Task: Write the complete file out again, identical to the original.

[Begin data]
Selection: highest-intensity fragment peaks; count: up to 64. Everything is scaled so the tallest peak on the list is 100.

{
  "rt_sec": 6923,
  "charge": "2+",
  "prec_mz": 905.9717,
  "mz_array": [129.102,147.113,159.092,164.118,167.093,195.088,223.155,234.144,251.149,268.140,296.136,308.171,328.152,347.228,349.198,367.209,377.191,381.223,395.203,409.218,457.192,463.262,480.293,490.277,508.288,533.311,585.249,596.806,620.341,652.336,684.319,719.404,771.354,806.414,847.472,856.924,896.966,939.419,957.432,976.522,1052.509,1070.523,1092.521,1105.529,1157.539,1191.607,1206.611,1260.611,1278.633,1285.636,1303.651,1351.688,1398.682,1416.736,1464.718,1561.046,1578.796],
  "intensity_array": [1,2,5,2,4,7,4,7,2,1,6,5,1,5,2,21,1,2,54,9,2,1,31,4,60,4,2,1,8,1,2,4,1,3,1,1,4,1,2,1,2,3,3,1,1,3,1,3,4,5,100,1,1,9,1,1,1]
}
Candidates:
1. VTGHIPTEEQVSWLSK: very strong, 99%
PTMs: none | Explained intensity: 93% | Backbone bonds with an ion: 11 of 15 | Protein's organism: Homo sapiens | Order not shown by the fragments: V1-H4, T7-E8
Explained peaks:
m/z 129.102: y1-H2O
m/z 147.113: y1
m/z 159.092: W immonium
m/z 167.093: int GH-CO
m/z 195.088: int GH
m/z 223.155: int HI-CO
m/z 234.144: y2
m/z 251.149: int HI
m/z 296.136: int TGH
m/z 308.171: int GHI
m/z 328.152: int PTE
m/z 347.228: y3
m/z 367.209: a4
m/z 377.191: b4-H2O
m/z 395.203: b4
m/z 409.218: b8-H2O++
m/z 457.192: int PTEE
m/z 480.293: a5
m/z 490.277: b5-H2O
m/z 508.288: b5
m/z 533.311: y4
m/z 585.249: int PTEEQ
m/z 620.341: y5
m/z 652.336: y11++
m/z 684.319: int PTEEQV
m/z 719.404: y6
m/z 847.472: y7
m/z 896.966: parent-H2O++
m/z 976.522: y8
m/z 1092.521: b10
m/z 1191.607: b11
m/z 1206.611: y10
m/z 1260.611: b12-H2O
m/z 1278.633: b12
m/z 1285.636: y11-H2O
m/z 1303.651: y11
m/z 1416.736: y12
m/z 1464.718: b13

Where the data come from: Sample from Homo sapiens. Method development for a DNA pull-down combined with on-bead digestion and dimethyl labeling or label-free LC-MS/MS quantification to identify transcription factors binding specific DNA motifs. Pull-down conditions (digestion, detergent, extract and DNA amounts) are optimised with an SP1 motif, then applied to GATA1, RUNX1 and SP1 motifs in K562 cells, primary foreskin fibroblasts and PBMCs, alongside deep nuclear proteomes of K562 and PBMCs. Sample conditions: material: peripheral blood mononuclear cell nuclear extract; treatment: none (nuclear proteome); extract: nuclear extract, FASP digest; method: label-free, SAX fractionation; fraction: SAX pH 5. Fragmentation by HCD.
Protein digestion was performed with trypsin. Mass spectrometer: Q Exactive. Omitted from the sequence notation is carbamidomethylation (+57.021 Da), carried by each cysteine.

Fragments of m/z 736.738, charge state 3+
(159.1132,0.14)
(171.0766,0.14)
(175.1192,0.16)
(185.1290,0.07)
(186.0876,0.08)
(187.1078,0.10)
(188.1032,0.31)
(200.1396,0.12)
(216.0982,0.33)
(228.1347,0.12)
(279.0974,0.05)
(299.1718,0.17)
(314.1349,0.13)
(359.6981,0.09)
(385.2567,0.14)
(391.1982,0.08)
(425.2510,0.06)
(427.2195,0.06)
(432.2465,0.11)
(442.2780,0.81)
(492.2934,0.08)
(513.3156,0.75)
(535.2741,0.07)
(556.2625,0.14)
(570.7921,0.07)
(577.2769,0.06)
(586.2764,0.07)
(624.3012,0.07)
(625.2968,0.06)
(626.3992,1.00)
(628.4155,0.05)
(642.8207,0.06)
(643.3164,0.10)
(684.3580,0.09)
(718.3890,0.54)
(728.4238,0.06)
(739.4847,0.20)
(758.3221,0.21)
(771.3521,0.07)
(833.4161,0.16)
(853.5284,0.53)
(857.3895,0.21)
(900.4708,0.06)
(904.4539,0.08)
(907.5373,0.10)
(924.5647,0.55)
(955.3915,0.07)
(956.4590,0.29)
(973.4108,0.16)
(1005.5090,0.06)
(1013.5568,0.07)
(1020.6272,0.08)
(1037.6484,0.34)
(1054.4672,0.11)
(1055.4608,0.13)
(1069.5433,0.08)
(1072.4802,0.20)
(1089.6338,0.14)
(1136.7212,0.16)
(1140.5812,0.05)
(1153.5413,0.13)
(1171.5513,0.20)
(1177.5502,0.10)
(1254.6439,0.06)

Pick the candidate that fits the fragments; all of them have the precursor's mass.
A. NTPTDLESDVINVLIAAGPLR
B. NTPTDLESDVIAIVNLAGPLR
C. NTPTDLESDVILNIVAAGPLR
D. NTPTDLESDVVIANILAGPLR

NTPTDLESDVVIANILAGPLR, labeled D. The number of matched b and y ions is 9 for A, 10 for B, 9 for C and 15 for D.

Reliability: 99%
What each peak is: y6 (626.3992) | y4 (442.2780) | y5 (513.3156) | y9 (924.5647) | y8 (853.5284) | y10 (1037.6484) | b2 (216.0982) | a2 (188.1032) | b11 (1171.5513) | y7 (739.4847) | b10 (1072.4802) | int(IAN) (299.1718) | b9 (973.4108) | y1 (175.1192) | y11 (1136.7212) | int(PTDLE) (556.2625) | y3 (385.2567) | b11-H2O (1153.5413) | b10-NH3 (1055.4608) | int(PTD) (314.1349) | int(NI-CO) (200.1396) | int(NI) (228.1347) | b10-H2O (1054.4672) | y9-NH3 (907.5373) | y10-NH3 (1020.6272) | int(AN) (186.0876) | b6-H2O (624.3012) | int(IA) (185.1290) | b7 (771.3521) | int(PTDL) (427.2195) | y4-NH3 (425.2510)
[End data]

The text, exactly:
Selection: highest-intensity fragment peaks; count: up to 64. Everything is scaled so the tallest peak on the list is 100.

{
  "rt_sec": 6923,
  "charge": "2+",
  "prec_mz": 905.9717,
  "mz_array": [129.102,147.113,159.092,164.118,167.093,195.088,223.155,234.144,251.149,268.140,296.136,308.171,328.152,347.228,349.198,367.209,377.191,381.223,395.203,409.218,457.192,463.262,480.293,490.277,508.288,533.311,585.249,596.806,620.341,652.336,684.319,719.404,771.354,806.414,847.472,856.924,896.966,939.419,957.432,976.522,1052.509,1070.523,1092.521,1105.529,1157.539,1191.607,1206.611,1260.611,1278.633,1285.636,1303.651,1351.688,1398.682,1416.736,1464.718,1561.046,1578.796],
  "intensity_array": [1,2,5,2,4,7,4,7,2,1,6,5,1,5,2,21,1,2,54,9,2,1,31,4,60,4,2,1,8,1,2,4,1,3,1,1,4,1,2,1,2,3,3,1,1,3,1,3,4,5,100,1,1,9,1,1,1]
}
Candidates:
1. VTGHIPTEEQVSWLSK: very strong, 99%
PTMs: none | Explained intensity: 93% | Backbone bonds with an ion: 11 of 15 | Protein's organism: Homo sapiens | Order not shown by the fragments: V1-H4, T7-E8
Explained peaks:
m/z 129.102: y1-H2O
m/z 147.113: y1
m/z 159.092: W immonium
m/z 167.093: int GH-CO
m/z 195.088: int GH
m/z 223.155: int HI-CO
m/z 234.144: y2
m/z 251.149: int HI
m/z 296.136: int TGH
m/z 308.171: int GHI
m/z 328.152: int PTE
m/z 347.228: y3
m/z 367.209: a4
m/z 377.191: b4-H2O
m/z 395.203: b4
m/z 409.218: b8-H2O++
m/z 457.192: int PTEE
m/z 480.293: a5
m/z 490.277: b5-H2O
m/z 508.288: b5
m/z 533.311: y4
m/z 585.249: int PTEEQ
m/z 620.341: y5
m/z 652.336: y11++
m/z 684.319: int PTEEQV
m/z 719.404: y6
m/z 847.472: y7
m/z 896.966: parent-H2O++
m/z 976.522: y8
m/z 1092.521: b10
m/z 1191.607: b11
m/z 1206.611: y10
m/z 1260.611: b12-H2O
m/z 1278.633: b12
m/z 1285.636: y11-H2O
m/z 1303.651: y11
m/z 1416.736: y12
m/z 1464.718: b13

Where the data come from: Sample from Homo sapiens. Method development for a DNA pull-down combined with on-bead digestion and dimethyl labeling or label-free LC-MS/MS quantification to identify transcription factors binding specific DNA motifs. Pull-down conditions (digestion, detergent, extract and DNA amounts) are optimised with an SP1 motif, then applied to GATA1, RUNX1 and SP1 motifs in K562 cells, primary foreskin fibroblasts and PBMCs, alongside deep nuclear proteomes of K562 and PBMCs. Sample conditions: material: peripheral blood mononuclear cell nuclear extract; treatment: none (nuclear proteome); extract: nuclear extract, FASP digest; method: label-free, SAX fractionation; fraction: SAX pH 5. Fragmentation by HCD.
Protein digestion was performed with trypsin. Mass spectrometer: Q Exactive. Omitted from the sequence notation is carbamidomethylation (+57.021 Da), carried by each cysteine.

Fragments of m/z 736.738, charge state 3+
(159.1132,0.14)
(171.0766,0.14)
(175.1192,0.16)
(185.1290,0.07)
(186.0876,0.08)
(187.1078,0.10)
(188.1032,0.31)
(200.1396,0.12)
(216.0982,0.33)
(228.1347,0.12)
(279.0974,0.05)
(299.1718,0.17)
(314.1349,0.13)
(359.6981,0.09)
(385.2567,0.14)
(391.1982,0.08)
(425.2510,0.06)
(427.2195,0.06)
(432.2465,0.11)
(442.2780,0.81)
(492.2934,0.08)
(513.3156,0.75)
(535.2741,0.07)
(556.2625,0.14)
(570.7921,0.07)
(577.2769,0.06)
(586.2764,0.07)
(624.3012,0.07)
(625.2968,0.06)
(626.3992,1.00)
(628.4155,0.05)
(642.8207,0.06)
(643.3164,0.10)
(684.3580,0.09)
(718.3890,0.54)
(728.4238,0.06)
(739.4847,0.20)
(758.3221,0.21)
(771.3521,0.07)
(833.4161,0.16)
(853.5284,0.53)
(857.3895,0.21)
(900.4708,0.06)
(904.4539,0.08)
(907.5373,0.10)
(924.5647,0.55)
(955.3915,0.07)
(956.4590,0.29)
(973.4108,0.16)
(1005.5090,0.06)
(1013.5568,0.07)
(1020.6272,0.08)
(1037.6484,0.34)
(1054.4672,0.11)
(1055.4608,0.13)
(1069.5433,0.08)
(1072.4802,0.20)
(1089.6338,0.14)
(1136.7212,0.16)
(1140.5812,0.05)
(1153.5413,0.13)
(1171.5513,0.20)
(1177.5502,0.10)
(1254.6439,0.06)

Pick the candidate that fits the fragments; all of them have the precursor's mass.
A. NTPTDLESDVINVLIAAGPLR
B. NTPTDLESDVIAIVNLAGPLR
C. NTPTDLESDVILNIVAAGPLR
D. NTPTDLESDVVIANILAGPLR

NTPTDLESDVVIANILAGPLR, labeled D. The number of matched b and y ions is 9 for A, 10 for B, 9 for C and 15 for D.

Reliability: 99%
What each peak is: y6 (626.3992) | y4 (442.2780) | y5 (513.3156) | y9 (924.5647) | y8 (853.5284) | y10 (1037.6484) | b2 (216.0982) | a2 (188.1032) | b11 (1171.5513) | y7 (739.4847) | b10 (1072.4802) | int(IAN) (299.1718) | b9 (973.4108) | y1 (175.1192) | y11 (1136.7212) | int(PTDLE) (556.2625) | y3 (385.2567) | b11-H2O (1153.5413) | b10-NH3 (1055.4608) | int(PTD) (314.1349) | int(NI-CO) (200.1396) | int(NI) (228.1347) | b10-H2O (1054.4672) | y9-NH3 (907.5373) | y10-NH3 (1020.6272) | int(AN) (186.0876) | b6-H2O (624.3012) | int(IA) (185.1290) | b7 (771.3521) | int(PTDL) (427.2195) | y4-NH3 (425.2510)